By the end of 2008, all seven of the CEOs had been through hell—their firms had either collapsed or been sold at bargain-basement prices—and had endured a combined $100 billion in losses. The CEOs took their lumps and severance payments, while several floors down the young members of the FEL Investment Committee cleaned out their desks.

Pain was everywhere. Like the middle car in a fiery, multiple-car pileup, the $10 billion endowment of the Fund for Economic Literacy was first pinned, then torched, and finally annihilated. Fourteen of the 15-member FEL staff members were let go, leaving the associate director to pull together the promised banquet at the Waldorf Astoria, which was meant to be as cheerful as possible under the circumstances.

Half the FEL trustees and two-thirds of the investment committee quit by the end of 2008, so the March 10 banquet was to be small—which the six surviving board and committee members agreed would allow the focus to be on the young finance students and their accomplishments.

As their final duty, the FEL volunteers told the Chavez middle schoolers that their prize would not be a check but subordinated debentures. Rather than spoil the celebration, the committee decided to present a blown-up mock check, along with an envelope explaining the “prize.”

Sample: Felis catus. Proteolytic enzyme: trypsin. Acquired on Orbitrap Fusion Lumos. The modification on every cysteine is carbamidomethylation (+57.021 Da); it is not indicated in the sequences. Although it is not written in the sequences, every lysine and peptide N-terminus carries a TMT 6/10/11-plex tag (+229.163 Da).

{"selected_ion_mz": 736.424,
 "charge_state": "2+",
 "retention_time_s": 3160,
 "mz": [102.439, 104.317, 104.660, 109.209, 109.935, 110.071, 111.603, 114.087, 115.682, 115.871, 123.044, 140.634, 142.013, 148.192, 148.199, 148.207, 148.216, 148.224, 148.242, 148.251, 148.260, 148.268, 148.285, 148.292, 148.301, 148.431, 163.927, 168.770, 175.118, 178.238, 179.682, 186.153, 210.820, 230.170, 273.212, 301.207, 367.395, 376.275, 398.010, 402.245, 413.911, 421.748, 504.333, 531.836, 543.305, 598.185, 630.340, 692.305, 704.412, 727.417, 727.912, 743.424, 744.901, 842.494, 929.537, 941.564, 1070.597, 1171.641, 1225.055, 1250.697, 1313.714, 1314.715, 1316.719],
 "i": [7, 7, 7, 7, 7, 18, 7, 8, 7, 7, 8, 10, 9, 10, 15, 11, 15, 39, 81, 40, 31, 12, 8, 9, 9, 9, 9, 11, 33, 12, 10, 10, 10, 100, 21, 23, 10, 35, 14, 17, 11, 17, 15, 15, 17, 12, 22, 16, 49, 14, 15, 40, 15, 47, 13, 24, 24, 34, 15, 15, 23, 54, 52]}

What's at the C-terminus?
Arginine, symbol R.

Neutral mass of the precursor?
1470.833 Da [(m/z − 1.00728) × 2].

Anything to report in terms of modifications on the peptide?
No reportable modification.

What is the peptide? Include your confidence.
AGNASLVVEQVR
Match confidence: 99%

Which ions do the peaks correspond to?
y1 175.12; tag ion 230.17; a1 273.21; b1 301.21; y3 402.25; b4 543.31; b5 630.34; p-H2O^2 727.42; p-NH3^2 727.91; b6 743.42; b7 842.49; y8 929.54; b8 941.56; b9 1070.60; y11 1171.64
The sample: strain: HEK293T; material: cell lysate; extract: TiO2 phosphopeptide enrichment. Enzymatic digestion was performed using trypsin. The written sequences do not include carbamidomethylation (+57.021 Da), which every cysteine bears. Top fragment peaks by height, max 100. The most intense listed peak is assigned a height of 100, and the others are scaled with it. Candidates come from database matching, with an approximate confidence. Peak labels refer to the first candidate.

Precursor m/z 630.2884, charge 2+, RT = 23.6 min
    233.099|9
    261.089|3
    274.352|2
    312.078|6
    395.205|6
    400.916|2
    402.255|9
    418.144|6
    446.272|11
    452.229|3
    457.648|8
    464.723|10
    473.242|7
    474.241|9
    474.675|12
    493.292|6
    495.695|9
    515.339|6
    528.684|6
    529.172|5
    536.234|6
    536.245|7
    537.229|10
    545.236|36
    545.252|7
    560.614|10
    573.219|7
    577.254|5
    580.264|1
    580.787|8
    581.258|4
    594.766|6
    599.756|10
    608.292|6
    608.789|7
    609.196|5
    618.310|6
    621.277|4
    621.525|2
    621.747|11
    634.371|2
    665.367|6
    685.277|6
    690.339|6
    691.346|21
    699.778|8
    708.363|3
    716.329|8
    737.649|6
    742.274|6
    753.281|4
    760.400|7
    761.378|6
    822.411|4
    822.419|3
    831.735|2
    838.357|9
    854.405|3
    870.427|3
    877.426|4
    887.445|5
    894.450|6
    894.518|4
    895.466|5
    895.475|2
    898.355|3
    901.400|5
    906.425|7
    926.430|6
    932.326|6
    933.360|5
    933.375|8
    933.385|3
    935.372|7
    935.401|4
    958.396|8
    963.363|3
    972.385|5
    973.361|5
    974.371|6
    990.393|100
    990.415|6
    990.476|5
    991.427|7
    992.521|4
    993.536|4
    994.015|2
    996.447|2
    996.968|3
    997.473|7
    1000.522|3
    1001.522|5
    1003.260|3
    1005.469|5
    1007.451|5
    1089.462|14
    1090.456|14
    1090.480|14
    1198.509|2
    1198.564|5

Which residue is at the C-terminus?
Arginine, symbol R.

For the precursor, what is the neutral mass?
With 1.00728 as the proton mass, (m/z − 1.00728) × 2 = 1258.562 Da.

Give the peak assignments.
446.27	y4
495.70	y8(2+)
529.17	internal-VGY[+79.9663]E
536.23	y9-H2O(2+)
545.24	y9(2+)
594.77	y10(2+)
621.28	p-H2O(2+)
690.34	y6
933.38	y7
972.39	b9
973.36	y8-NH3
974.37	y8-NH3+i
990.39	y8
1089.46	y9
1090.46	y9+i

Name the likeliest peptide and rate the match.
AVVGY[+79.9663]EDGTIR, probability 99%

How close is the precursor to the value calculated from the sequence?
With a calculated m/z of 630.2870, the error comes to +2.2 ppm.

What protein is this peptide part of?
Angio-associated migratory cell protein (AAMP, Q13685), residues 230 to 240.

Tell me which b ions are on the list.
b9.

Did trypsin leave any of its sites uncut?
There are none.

The FEL volunteers “low keyed” the event, with modest chicken entrees combined with hope that few would notice the 50-plus assembled in a Midtown hotel meeting room. As luck would have it, a Wall Street Journal reporter was assigned to a new beat covering philanthropy and nonprofits.

Berenson made the presentation to Chavez team captain Ramon León. “Outperforming the market is always an achievement,” Berenson said as she presented the envelope. “But under these circumstances, it is a miracle. Clearly FEL’s curriculum should be mandatory training for every financial professional in the world. Tell us, how did you do it?”

Fourteen-year-old León shrugged. “We really all owe Mr. Rodriguez a big thank-you,” he said. “He is our mathematics teacher. Teacher doesn’t know stocks, but he does know game theory. Mr. Rodriguez showed us how the rules didn’t say you could enter only one simulated portfolio. So we used a random-number generator to pick the stocks for about 121,000 scenarios of stock trades on your online system and picked one of the few that made any money.”

“So you didn’t use the FEL curriculum at all?” an incredulous Greenberg asked.

“No, the first unit never really worked online, so we just entered the contest as much as we could.” León replied.

The last-standing FEL trustees and investment committee members sank further into their chairs.

Still at the podium, Berenson shook her finger at Rodriguez, “Mr. Rodriguez, if your students are half as smart as you made them out to be, they don’t need any prize money—or maybe you can find a way to make what’s in this envelope worth something again. Good luck with that! The FEL board is transferring what’s left of the endowment to you and your students—maybe you can figure out if it’s worth anything.”

The five-foot-tall León looked less surprised than disgusted. “Are you kidding me? What’s wrong with you people?”

León surveyed the suits in the room. “Are you completely illiterate? You are the reason this country needs a planned economy!”

Phil Anthrop is a consultant to foundations in the G20 countries.

Copyright 2009. All rights reserved by the Nonprofit Information Networking Association, Boston, MA. Volume 16, Issue 1. Subscribe